But if they’re not budging, then you can just put on your resume and LinkedIn that you worked for Verblio for X amount of years or months as a contractor, and then keep track of how many clients you wrote for and Google your own articles to see stats like social media numbers. You can brag about your accomplishments without naming names!
As a writer, you will earn $10.50 per post, but only once that content has been bought by a Verblio customer.
This, to me, is the biggest con to Verblio – I would never work for this pay as a writer with 12+ years of professional experience; however, I have worked for this pay when I was just starting out (or, you know, wrote for practically free!), and I understand how difficult it is to get your writing business off of the ground, and to get clients.
But even if I was just starting out, I don’t like that Verblio doesn’t pay unless a client buys a piece that you wrote – that’s a lot of free work that you’re doing.
We have a list of several other online jobs that pay every week if you're looking for more options for weekly pay outside of Verblio!
Verblio Writer Reviews
Writers seem pretty happy with the work, but say that they wish they could speak with the clients directly – that, however, is not how agencies work, so I understand why that’s something Verblio wouldn’t allow.
Writers also cite that they like the flexibility and the ability to work from home, though pay is “hard to pin down.”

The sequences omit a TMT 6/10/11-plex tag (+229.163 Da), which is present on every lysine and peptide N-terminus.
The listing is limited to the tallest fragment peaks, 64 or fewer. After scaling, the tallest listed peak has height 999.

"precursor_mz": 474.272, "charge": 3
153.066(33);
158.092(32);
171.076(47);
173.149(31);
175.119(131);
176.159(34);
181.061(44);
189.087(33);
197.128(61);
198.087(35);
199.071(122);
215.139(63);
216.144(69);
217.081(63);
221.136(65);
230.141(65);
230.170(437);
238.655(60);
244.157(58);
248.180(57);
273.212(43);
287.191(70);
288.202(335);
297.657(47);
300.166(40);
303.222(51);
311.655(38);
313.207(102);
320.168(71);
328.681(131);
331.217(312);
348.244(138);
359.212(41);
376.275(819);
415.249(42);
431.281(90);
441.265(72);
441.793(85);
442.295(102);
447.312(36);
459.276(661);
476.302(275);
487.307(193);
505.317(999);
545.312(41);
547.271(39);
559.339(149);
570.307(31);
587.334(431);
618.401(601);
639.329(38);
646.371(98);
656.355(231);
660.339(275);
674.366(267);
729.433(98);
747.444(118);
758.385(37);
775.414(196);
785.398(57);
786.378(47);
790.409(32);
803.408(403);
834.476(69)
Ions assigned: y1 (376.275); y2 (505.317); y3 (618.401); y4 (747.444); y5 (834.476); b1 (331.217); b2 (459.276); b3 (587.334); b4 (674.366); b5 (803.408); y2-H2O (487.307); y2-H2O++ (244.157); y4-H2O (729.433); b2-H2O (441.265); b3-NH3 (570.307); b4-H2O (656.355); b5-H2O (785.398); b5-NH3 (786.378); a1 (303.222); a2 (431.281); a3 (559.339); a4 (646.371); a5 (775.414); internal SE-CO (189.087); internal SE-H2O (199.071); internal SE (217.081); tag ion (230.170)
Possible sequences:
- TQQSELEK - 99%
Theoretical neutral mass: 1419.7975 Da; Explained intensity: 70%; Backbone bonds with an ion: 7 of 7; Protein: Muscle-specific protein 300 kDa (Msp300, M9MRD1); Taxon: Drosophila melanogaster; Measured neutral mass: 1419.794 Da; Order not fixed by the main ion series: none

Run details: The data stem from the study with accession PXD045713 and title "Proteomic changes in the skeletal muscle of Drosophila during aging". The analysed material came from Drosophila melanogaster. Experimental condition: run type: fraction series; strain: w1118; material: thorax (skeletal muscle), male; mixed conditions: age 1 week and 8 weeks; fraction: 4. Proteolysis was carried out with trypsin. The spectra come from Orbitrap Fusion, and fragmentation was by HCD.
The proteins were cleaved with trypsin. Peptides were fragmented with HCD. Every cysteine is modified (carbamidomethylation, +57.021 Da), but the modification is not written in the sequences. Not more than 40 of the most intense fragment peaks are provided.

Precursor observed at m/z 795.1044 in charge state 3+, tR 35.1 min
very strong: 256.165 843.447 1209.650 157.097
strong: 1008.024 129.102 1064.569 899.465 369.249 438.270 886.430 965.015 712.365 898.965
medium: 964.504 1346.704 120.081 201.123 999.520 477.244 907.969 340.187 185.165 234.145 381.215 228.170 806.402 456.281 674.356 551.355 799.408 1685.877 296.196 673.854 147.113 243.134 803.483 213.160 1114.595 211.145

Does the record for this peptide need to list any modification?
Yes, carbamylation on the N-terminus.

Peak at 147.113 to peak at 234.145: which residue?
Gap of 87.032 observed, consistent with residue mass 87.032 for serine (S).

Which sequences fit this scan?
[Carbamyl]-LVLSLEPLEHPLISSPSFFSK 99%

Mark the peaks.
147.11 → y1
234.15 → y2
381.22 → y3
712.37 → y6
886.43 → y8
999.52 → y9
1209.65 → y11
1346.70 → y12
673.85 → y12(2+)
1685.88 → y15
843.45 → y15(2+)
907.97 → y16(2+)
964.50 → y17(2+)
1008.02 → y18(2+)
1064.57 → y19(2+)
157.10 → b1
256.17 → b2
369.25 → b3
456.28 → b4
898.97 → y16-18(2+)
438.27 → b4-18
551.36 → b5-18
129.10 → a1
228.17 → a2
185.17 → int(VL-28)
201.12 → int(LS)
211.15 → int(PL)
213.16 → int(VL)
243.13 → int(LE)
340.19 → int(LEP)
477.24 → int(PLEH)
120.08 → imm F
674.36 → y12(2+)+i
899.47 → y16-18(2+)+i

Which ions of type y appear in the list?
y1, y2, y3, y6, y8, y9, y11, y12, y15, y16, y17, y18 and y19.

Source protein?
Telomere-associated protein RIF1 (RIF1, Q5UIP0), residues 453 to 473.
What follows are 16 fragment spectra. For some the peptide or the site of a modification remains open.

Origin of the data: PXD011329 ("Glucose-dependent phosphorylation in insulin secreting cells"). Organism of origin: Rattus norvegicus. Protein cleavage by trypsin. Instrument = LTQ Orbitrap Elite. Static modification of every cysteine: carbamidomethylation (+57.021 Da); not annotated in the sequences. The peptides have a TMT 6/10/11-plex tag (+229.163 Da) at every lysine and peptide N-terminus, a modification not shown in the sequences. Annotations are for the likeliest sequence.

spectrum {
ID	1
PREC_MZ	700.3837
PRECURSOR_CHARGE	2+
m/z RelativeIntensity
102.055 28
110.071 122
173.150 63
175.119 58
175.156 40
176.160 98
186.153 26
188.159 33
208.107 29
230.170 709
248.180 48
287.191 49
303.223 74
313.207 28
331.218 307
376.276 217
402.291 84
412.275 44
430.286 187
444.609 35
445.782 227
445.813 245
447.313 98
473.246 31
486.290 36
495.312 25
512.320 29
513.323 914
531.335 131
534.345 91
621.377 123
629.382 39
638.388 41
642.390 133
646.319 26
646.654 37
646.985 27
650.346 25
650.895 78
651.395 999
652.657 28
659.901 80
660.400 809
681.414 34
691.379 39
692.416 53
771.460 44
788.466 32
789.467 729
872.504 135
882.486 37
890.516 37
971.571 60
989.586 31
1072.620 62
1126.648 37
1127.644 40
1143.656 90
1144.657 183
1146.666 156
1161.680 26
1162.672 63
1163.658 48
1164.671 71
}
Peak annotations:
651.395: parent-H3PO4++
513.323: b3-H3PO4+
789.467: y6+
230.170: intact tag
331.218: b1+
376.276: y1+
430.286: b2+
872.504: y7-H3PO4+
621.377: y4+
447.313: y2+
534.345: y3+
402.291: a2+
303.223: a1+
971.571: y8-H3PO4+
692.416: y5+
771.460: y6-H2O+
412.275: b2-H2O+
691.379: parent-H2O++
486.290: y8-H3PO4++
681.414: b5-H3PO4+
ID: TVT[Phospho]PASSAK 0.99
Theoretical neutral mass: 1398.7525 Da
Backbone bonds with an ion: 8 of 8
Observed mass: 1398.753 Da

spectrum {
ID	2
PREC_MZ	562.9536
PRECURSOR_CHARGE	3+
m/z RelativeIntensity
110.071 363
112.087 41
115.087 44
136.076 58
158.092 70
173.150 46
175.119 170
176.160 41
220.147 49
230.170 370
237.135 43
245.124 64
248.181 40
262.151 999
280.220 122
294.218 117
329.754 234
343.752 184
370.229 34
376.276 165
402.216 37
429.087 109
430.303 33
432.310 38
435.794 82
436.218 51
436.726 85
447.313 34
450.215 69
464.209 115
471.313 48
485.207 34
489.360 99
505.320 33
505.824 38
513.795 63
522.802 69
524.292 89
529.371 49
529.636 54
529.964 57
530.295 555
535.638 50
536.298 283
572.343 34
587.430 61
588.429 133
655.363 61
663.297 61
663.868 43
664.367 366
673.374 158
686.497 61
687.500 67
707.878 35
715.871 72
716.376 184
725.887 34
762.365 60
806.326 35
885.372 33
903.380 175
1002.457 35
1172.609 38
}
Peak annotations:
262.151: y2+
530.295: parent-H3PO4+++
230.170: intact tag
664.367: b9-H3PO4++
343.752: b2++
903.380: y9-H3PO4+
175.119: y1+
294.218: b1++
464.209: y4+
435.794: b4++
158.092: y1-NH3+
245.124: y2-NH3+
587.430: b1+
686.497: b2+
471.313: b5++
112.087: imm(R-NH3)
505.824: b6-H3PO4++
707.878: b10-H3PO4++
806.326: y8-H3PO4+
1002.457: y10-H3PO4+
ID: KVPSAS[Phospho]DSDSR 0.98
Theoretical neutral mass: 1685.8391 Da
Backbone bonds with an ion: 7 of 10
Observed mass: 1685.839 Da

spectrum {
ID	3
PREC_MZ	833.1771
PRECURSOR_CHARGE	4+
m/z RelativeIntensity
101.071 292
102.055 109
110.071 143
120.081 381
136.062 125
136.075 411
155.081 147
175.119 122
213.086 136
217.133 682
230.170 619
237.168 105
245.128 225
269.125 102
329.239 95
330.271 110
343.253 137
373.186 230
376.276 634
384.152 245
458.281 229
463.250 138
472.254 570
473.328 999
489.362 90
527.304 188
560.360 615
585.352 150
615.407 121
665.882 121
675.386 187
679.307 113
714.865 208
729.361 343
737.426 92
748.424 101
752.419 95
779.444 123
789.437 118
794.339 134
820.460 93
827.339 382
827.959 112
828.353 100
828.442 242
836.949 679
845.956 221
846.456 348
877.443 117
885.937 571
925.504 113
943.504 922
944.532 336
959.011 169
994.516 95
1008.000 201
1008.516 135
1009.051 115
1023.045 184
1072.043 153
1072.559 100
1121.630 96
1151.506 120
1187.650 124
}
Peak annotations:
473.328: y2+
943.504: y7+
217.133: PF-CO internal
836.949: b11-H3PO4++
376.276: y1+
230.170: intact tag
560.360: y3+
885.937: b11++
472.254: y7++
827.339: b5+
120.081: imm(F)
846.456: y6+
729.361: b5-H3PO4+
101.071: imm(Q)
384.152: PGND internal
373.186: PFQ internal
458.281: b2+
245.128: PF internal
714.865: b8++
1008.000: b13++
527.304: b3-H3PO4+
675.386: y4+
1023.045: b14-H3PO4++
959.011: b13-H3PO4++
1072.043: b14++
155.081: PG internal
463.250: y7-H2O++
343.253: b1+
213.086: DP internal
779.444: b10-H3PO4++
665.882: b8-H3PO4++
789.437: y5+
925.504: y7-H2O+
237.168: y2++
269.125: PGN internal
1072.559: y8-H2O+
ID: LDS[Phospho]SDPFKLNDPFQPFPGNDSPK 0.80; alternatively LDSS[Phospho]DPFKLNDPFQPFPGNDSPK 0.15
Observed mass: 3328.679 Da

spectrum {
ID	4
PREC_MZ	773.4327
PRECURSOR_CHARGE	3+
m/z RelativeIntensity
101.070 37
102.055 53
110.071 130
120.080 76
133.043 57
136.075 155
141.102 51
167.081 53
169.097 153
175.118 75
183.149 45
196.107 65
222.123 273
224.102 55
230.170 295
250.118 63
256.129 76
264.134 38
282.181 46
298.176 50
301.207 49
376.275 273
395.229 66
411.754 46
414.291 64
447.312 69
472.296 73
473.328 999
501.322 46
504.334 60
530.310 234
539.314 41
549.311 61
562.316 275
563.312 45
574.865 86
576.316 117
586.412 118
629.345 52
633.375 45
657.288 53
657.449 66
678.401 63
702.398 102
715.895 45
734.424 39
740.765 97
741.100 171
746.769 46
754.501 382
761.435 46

The biggest complaint seems to be that there’s no guarantee that Verblio will accept what you submit, which I also completely understand – that, and the pay, would be my biggest complaint(s)!
Writers additionally state that there are no “pay grades based on writing quality,” which they seem to like, but multiple writers can submit for the same post, and the client chooses which post they like best – that’s a huge drawback in terms of having to compete to get your work published.
Reviews are mixed because of the low pay, but some writers have said that they can average between $25 – $30 per hour; however, that was back when Verblio was BlogMutt. That same writer who averaged higher also stated that the complaints came from weaker writers, which could very well be true.
Want to Get Started Writing For Verblio?
If this opportunity interests you, you can sign up using this link.
Want to Go Into Business For Yourself as a Writer?
This is the most profitable route to take as a freelance writer. You can get your own clients and set your own rates, which you cannot really do with the content site listed above. A six-figure income is not outside the realm of possibility when you're running your own business.
If the idea of striking out on your own interests you, you may want to consider becoming part of the Freelance Writer's Den. Since 2011, the Den has helped over 14,000 writers grow their income.
They offer a junk-free writer's job board, 25 writer bootcamps, 300+ hours of trainings in all, 24/7 forums, live events, and more.